Alvin Virgil Tollestrup, a key figure in the development of Fermilab, notably the creation of the Tevatron, succumbed to cancer on 9 February 2020 in Warrenville, Illinois.

Alvin Virgil Tollestrup

Born on 22 March 1924 in Los Angeles, Alvin moved with his family when he was six to Logan, Utah, where his grandfather’s position as a psychology professor helped them weather the Depression. There young Alvin had a basement laboratory with a chemistry set and electronic components.

Later the family moved to Salt Lake City. In his senior year of high school, while preparing a term paper for an inspiring chemistry teacher, Alvin devoured Robert Millikan’s 1935 book on cosmic rays, wrote about the latitude effect, and began to dream of Caltech and a career in research.

Alvin graduated in 1944 from the University of Utah with a degree in general engineering; he had enrolled in physics courses rather than less interesting ones that a specific engineering degree would require. He qualified for the US Navy’s radar school, where he could learn about microwave and pulse techniques. He was assigned to install and test equipment and, eventually, to teach radar technology.

Supported by the GI Bill, Alvin went to graduate school at Caltech in 1946 and worked with William Fowler and Charles Lauritsen in the Kellogg Radiation Laboratory. Their group developed a new method to determine masses and mass defects of nuclides by precisely measuring the energy released in nuclear reactions. Its application to the light elements became the subject of Alvin’s 1950 dissertation.

Continuing on at Caltech as a research fellow, Alvin began a move toward high-energy physics with a series of pion photoproduction measurements. He used Caltech’s 500 MeV electron synchrotron to map out the 3–3 resonance—now known as Δ(1238).

Alvin spent 1957–58 at CERN, the fledgling European laboratory, on an NSF fellowship. He worked with Giuseppe Fidecaro and others on the 600 MeV synchrocyclotron and reported the first detection of the rare decay of a charged pion into an electron and a neutrino. The first experiment at CERN’s first accelerator, it supported the nascent V – A description of weak interactions. On his return to Caltech, Alvin was promoted to associate professor, and he became a full professor in 1962.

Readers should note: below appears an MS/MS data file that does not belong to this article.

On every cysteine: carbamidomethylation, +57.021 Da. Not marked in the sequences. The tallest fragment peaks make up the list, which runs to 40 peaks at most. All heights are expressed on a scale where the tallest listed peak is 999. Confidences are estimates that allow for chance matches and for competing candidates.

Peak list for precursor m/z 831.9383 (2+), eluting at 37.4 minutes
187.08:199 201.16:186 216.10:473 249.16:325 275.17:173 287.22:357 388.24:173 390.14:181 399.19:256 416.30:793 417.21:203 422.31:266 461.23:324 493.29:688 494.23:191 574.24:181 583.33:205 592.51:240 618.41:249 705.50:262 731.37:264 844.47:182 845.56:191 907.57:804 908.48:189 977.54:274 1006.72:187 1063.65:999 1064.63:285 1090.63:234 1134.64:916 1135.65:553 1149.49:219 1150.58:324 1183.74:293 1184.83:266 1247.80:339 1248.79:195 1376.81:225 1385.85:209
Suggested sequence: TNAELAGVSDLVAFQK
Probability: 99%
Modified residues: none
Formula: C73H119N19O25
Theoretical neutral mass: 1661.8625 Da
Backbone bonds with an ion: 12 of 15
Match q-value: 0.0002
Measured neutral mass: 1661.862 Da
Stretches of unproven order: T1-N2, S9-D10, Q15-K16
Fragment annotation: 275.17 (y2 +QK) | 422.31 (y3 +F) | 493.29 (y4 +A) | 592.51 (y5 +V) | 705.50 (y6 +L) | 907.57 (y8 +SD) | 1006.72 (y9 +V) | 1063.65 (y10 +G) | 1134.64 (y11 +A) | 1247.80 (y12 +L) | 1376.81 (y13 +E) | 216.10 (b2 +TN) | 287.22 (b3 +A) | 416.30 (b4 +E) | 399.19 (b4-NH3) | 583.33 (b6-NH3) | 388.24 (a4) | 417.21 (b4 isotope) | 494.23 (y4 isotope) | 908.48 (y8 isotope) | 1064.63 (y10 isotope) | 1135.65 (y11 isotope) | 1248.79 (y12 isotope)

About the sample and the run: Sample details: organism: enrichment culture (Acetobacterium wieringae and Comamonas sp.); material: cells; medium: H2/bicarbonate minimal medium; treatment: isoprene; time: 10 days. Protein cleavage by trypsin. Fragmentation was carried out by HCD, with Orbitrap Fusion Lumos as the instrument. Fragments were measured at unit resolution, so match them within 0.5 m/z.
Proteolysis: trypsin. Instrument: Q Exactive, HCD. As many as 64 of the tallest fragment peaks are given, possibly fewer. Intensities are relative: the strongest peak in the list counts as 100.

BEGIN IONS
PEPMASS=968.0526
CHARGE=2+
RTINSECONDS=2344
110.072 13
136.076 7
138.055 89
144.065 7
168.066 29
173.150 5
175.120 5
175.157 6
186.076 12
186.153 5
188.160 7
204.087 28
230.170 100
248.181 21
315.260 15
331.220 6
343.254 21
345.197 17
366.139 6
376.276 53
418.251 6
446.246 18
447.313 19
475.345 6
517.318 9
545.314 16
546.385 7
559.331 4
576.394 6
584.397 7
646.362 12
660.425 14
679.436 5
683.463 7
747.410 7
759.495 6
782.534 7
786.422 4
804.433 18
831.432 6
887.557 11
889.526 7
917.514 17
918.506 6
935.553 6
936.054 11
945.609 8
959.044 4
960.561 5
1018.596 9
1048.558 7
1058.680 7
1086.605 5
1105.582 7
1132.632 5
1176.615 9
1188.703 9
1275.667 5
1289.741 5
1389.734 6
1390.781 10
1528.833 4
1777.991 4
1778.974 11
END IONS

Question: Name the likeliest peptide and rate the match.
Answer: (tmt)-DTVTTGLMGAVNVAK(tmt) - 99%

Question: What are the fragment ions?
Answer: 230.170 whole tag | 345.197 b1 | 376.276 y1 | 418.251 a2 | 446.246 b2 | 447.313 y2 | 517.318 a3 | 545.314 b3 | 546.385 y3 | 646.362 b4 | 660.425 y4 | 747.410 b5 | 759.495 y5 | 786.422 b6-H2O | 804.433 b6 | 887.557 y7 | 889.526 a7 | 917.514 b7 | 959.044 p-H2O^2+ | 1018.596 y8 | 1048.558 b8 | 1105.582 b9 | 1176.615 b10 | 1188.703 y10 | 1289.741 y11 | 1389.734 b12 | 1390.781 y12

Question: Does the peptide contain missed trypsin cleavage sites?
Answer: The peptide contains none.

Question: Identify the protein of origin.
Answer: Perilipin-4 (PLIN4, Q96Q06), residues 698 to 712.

Alvin went to Fermilab on sabbatical in April 1975, when a magnet-development program had been launched to realize Robert Wilson’s vision of a superconducting synchrotron. The early model magnets were primitive, but Alvin brought a focus on underlying physical principles and a faith that judicious application of freshman physics could master any challenge. He regarded failures as discoveries to be made. His approach is exemplified in his 1979 report The Amateur Magnet Builder’s Handbook. One of his indispensable innovations was to secure the superconducting magnet coils with interlocking stainless steel collars. For his contributions to the Tevatron, which was for two decades the world’s highest-energy accelerator, Alvin received the National Medal of Technology in 1989.

It would be several years before the Tevatron—as a proton accelerator and proton–antiproton collider—became an official project, but Alvin was already looking forward to the research it would enable. In December 1976 Fermilab created a colliding-beams department. Alvin was appointed to a five-person steering group that guided the exploration of both detector and accelerator issues, including the production and cooling of antiprotons. In less than a year, Alvin became department head.

By the spring of 1979, the first design report was produced for a detector and superconducting solenoid magnet that would become the Collider Detector at Fermilab (CDF). Alvin was central to expanding the collaboration into an international team that included institutions in Japan and Italy. The CDF group submitted the formal design report to the Department of Energy in the summer of 1981, and first collisions were seen in the detector four years later. During the exciting period of the top-quark discovery in 1994 and 1995, Alvin held regular sessions with young CDF physicists, especially the postdocs in the Fermilab group.

Alvin was always on the lookout for unique and promising physics opportunities. For more than two decades, he worked with an international group of accelerator and detector physicists to address the challenges of designing a high-energy collider that would use short-lived muons rather than stable electrons or protons. He dove into the technologies required for high-field accelerator magnets and the operation of RF cavities in high magnetic fields.

As a nonagenarian, Alvin attached himself to a group of young physicists exploring novel methods for detecting the hypothetical axion. He drew on his accumulated radar wisdom and what he liked to call “those damn Smythe problems” from William Smythe’s classic Static and Dynamic Electricity. In a series of beautiful technical notes, Alvin produced a complete simulation of how nonlinear dielectric crystals interact with microwave cavity modes.

Alvin delighted in identifying promising early-career researchers. He helped them to create detailed research plans and continually challenged them to develop a deep and thorough understanding of their observations. Many young researchers savored the chance to experience firsthand his incisive approach to problem solving. The Tollestrup Award for Postdoctoral Research, presented annually by the Universities Research Association, celebrates Alvin as talent scout and mentor. We cherish the memory of his achievements and his example.